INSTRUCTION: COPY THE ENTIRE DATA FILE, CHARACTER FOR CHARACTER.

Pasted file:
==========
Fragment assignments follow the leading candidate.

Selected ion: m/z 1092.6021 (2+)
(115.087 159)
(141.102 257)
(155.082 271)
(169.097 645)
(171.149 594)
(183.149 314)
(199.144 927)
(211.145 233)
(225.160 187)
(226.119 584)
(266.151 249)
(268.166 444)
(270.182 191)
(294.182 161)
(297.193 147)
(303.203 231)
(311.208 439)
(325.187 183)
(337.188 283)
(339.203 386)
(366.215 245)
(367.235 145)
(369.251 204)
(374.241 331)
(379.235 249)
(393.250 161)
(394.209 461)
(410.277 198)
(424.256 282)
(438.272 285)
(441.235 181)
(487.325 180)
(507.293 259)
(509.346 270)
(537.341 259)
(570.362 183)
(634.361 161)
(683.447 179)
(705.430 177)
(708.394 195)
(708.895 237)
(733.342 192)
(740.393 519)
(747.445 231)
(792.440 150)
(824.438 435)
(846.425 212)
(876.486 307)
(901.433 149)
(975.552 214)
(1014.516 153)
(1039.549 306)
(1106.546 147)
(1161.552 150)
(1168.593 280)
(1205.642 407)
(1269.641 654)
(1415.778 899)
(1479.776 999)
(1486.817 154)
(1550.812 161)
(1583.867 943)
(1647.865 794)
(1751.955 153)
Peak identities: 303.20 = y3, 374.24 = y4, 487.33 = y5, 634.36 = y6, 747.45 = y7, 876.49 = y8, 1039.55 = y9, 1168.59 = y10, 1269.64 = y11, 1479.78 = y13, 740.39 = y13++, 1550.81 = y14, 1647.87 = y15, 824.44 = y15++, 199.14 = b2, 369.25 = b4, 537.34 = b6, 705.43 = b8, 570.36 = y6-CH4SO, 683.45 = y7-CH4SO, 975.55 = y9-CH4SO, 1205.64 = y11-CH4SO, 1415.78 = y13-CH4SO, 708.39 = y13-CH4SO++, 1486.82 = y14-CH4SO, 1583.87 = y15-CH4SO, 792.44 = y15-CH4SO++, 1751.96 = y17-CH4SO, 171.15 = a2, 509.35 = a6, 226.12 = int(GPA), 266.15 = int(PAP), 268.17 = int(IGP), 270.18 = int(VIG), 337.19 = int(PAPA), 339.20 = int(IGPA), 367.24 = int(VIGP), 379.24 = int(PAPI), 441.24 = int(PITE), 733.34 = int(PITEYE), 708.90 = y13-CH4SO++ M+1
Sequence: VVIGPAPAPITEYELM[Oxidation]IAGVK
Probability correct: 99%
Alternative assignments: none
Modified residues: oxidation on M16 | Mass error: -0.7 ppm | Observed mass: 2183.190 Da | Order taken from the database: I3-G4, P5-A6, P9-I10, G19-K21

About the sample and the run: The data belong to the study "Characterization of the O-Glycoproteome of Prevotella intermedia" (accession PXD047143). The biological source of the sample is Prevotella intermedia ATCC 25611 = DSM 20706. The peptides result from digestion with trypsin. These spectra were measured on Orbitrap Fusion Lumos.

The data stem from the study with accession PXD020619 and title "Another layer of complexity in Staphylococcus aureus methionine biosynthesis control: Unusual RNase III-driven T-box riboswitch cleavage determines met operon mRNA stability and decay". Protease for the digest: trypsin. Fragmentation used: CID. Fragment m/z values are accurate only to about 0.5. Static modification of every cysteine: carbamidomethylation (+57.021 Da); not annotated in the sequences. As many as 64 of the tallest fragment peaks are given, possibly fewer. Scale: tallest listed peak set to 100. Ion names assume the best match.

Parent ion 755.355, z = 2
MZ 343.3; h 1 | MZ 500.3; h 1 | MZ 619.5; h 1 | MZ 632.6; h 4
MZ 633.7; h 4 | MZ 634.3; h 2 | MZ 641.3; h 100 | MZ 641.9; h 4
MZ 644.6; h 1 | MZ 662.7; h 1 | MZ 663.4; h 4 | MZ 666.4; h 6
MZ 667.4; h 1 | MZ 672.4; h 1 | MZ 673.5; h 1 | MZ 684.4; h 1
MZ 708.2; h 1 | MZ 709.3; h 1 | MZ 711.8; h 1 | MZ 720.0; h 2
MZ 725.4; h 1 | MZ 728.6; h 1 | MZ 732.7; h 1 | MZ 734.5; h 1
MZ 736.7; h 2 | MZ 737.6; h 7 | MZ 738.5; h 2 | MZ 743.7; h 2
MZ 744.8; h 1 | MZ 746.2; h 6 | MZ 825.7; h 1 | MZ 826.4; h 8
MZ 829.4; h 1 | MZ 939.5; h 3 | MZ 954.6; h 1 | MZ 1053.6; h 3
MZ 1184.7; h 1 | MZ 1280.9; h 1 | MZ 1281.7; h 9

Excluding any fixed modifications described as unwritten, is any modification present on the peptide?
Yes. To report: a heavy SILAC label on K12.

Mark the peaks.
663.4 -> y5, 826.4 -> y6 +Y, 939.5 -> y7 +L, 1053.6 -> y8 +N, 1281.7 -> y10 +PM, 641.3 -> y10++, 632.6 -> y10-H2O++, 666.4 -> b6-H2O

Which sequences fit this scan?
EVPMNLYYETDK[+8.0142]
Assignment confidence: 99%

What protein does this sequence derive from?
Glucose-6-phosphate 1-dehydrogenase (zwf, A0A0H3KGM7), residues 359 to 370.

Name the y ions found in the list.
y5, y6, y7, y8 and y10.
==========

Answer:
Fragment assignments follow the leading candidate.

Selected ion: m/z 1092.6021 (2+)
(115.087 159)
(141.102 257)
(155.082 271)
(169.097 645)
(171.149 594)
(183.149 314)
(199.144 927)
(211.145 233)
(225.160 187)
(226.119 584)
(266.151 249)
(268.166 444)
(270.182 191)
(294.182 161)
(297.193 147)
(303.203 231)
(311.208 439)
(325.187 183)
(337.188 283)
(339.203 386)
(366.215 245)
(367.235 145)
(369.251 204)
(374.241 331)
(379.235 249)
(393.250 161)
(394.209 461)
(410.277 198)
(424.256 282)
(438.272 285)
(441.235 181)
(487.325 180)
(507.293 259)
(509.346 270)
(537.341 259)
(570.362 183)
(634.361 161)
(683.447 179)
(705.430 177)
(708.394 195)
(708.895 237)
(733.342 192)
(740.393 519)
(747.445 231)
(792.440 150)
(824.438 435)
(846.425 212)
(876.486 307)
(901.433 149)
(975.552 214)
(1014.516 153)
(1039.549 306)
(1106.546 147)
(1161.552 150)
(1168.593 280)
(1205.642 407)
(1269.641 654)
(1415.778 899)
(1479.776 999)
(1486.817 154)
(1550.812 161)
(1583.867 943)
(1647.865 794)
(1751.955 153)
Peak identities: 303.20 = y3, 374.24 = y4, 487.33 = y5, 634.36 = y6, 747.45 = y7, 876.49 = y8, 1039.55 = y9, 1168.59 = y10, 1269.64 = y11, 1479.78 = y13, 740.39 = y13++, 1550.81 = y14, 1647.87 = y15, 824.44 = y15++, 199.14 = b2, 369.25 = b4, 537.34 = b6, 705.43 = b8, 570.36 = y6-CH4SO, 683.45 = y7-CH4SO, 975.55 = y9-CH4SO, 1205.64 = y11-CH4SO, 1415.78 = y13-CH4SO, 708.39 = y13-CH4SO++, 1486.82 = y14-CH4SO, 1583.87 = y15-CH4SO, 792.44 = y15-CH4SO++, 1751.96 = y17-CH4SO, 171.15 = a2, 509.35 = a6, 226.12 = int(GPA), 266.15 = int(PAP), 268.17 = int(IGP), 270.18 = int(VIG), 337.19 = int(PAPA), 339.20 = int(IGPA), 367.24 = int(VIGP), 379.24 = int(PAPI), 441.24 = int(PITE), 733.34 = int(PITEYE), 708.90 = y13-CH4SO++ M+1
Sequence: VVIGPAPAPITEYELM[Oxidation]IAGVK
Probability correct: 99%
Alternative assignments: none
Modified residues: oxidation on M16 | Mass error: -0.7 ppm | Observed mass: 2183.190 Da | Order taken from the database: I3-G4, P5-A6, P9-I10, G19-K21

About the sample and the run: The data belong to the study "Characterization of the O-Glycoproteome of Prevotella intermedia" (accession PXD047143). The biological source of the sample is Prevotella intermedia ATCC 25611 = DSM 20706. The peptides result from digestion with trypsin. These spectra were measured on Orbitrap Fusion Lumos.

The data stem from the study with accession PXD020619 and title "Another layer of complexity in Staphylococcus aureus methionine biosynthesis control: Unusual RNase III-driven T-box riboswitch cleavage determines met operon mRNA stability and decay". Protease for the digest: trypsin. Fragmentation used: CID. Fragment m/z values are accurate only to about 0.5. Static modification of every cysteine: carbamidomethylation (+57.021 Da); not annotated in the sequences. As many as 64 of the tallest fragment peaks are given, possibly fewer. Scale: tallest listed peak set to 100. Ion names assume the best match.

Parent ion 755.355, z = 2
MZ 343.3; h 1 | MZ 500.3; h 1 | MZ 619.5; h 1 | MZ 632.6; h 4
MZ 633.7; h 4 | MZ 634.3; h 2 | MZ 641.3; h 100 | MZ 641.9; h 4
MZ 644.6; h 1 | MZ 662.7; h 1 | MZ 663.4; h 4 | MZ 666.4; h 6
MZ 667.4; h 1 | MZ 672.4; h 1 | MZ 673.5; h 1 | MZ 684.4; h 1
MZ 708.2; h 1 | MZ 709.3; h 1 | MZ 711.8; h 1 | MZ 720.0; h 2
MZ 725.4; h 1 | MZ 728.6; h 1 | MZ 732.7; h 1 | MZ 734.5; h 1
MZ 736.7; h 2 | MZ 737.6; h 7 | MZ 738.5; h 2 | MZ 743.7; h 2
MZ 744.8; h 1 | MZ 746.2; h 6 | MZ 825.7; h 1 | MZ 826.4; h 8
MZ 829.4; h 1 | MZ 939.5; h 3 | MZ 954.6; h 1 | MZ 1053.6; h 3
MZ 1184.7; h 1 | MZ 1280.9; h 1 | MZ 1281.7; h 9

Excluding any fixed modifications described as unwritten, is any modification present on the peptide?
Yes. To report: a heavy SILAC label on K12.

Mark the peaks.
663.4 -> y5, 826.4 -> y6 +Y, 939.5 -> y7 +L, 1053.6 -> y8 +N, 1281.7 -> y10 +PM, 641.3 -> y10++, 632.6 -> y10-H2O++, 666.4 -> b6-H2O

Which sequences fit this scan?
EVPMNLYYETDK[+8.0142]
Assignment confidence: 99%

What protein does this sequence derive from?
Glucose-6-phosphate 1-dehydrogenase (zwf, A0A0H3KGM7), residues 359 to 370.

Name the y ions found in the list.
y5, y6, y7, y8 and y10.